Here is a scenario, if a marketing department is open to hearing your propensity modeling pitch but still not exactly sure how predictive modeling will streamline into their operations, try these approaches. Find something that is being somewhat neglected and has limited barriers in terms of deployment. In other words, operate in an area where you will not annoy anyone if you mess up. For example, if marketing is segmenting customers on a regular basis and has a lot of strategy built into this operationally, something like, daily call lists for equipment sales, that may not be the best place to start. Instead look for something that has a broader horizon such as current customers that could be interested in equipment upgrades within 90 days, especially if this area is being overlooked or not even thought of. This is a good “needle in the haystack” problem, which typically are not as operationally taxing, from an organization perspective to implement predictive analytics on.
You can build the operations around your idea by scoring customers every 90 days and have marketing make an “upgrade” campaign that spans 90 days. In other words, you found a way “in” with low level deployment that is operationally sensitive. Remember, if this is the organization’s first interaction with modeling, do everything you can to keep it simple without sacrificing accuracy. Once everything is humming and you have built departmental trust there will be a higher tolerance level, room, and opportunity for more sophisticated models within a more operationally challenging environment.
3. Start with the business question. It is better to be kind of right about a great business question than exactly right about a poor business question. Be a black belt at bringing business value that causes shifts.
You can ask a lot of business questions which analytics can provide answers too. Focus on the value the answer will bring first, and look at the accuracy of the analytic solution second. Quite often, if the “kind of right” analytics answer brings a lot of value to the organization, then more than likely it is something they need to learn more about to unlock more value. Being exactly right about a poor or easy business question usually gets the “we already knew that” response from executives. When you can create great value with low accuracy don’t get discouraged – get excited, because you may have just found a competitive advantage that can change the industry.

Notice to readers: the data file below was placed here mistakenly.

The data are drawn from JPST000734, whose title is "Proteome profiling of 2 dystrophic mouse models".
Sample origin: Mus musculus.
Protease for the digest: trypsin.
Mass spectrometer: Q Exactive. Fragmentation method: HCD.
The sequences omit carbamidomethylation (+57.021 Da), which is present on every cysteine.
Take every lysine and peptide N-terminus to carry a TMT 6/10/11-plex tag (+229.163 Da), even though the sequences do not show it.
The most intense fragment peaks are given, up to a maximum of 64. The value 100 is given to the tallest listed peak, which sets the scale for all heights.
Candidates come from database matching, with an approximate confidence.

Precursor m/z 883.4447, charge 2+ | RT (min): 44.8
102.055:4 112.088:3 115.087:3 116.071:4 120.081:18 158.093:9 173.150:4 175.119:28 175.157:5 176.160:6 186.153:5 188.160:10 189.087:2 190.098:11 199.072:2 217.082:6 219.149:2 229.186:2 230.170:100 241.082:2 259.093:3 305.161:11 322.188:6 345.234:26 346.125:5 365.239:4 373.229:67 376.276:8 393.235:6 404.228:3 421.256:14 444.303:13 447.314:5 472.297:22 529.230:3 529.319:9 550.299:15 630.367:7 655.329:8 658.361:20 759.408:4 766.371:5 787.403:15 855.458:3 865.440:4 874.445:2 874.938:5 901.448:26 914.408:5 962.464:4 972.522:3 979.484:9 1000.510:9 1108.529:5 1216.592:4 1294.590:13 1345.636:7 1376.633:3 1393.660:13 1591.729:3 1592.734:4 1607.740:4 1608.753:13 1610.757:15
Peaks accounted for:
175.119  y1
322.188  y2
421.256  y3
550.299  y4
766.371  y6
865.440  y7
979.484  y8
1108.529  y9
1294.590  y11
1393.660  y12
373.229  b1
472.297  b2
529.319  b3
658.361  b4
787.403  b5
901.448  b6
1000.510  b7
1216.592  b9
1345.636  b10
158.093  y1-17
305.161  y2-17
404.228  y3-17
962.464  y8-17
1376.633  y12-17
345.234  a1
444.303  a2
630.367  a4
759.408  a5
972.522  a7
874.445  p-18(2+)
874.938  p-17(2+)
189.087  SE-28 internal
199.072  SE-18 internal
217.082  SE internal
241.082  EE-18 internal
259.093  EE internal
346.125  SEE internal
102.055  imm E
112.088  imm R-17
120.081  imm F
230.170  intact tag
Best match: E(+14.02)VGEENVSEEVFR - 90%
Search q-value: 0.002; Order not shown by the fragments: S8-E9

In one particular case, we were struggling to reach a respectable accuracy for a classification model that was going to be used to segment an extremely valuable customer segment. But at the end of the day we were “kind of right” about a great business question. Our direction was to deploy the model using the predictive variables we had. Then investigate feature importance, and focus our attention on breaking down the best variables into small subsets. By staying the course, we were able to “datafy” and “evolve” new predictive variables from the original ones we started with and incrementally increase accuracy over time. In fact, there was a lot of support from operations to find better variables that otherwise would never have been thought of. The special sauce to getting organizational buy in was (1) communication that variables did not completely exist to provide a good answer and that means a big opportunity to create a competitive advantage and (2) by committing to the predictive variable quest we will learn a lot and develop a proprietary data set that will be far ahead of the curve. Let’s face it sometimes CRISP DM does not always fit within the tolerance of an organization’s pace but if the business value is there it sure does make the momentum of the iterative portion much easier.
It is very much an art creating analytical solutions that allow for natural organizational growth and advancement. They have to fit the organization like water fits a cup, and be of such that an organization can reasonably consume and understand at the right pace and tempo. If the solution is too complicated and too far ahead of the organization’s comfort zone, there is a risk that it will not be embraced. When done just right and in sync with the organization there are tremendous growth opportunities.
About the Author:
Kelley Counts is a Data Scientist with OneBlood. He has a Bachelors in Biochemistry, Masters of Science in Forensic Genetics, and a MBA in Business Analytics. He is a contributor and designer for graduate level Predictive Analytics course work utilizing Python. Kelley has frequently lectured around the country on topics including the practical applications of machine learning within a variety of fields. He also serves on international professional boards as an advisor for matters relating to digital technology, information systems, and analytics. His current work is focused on pioneering innovative machine learning applications in the pharmaceutical transplant fluid industry.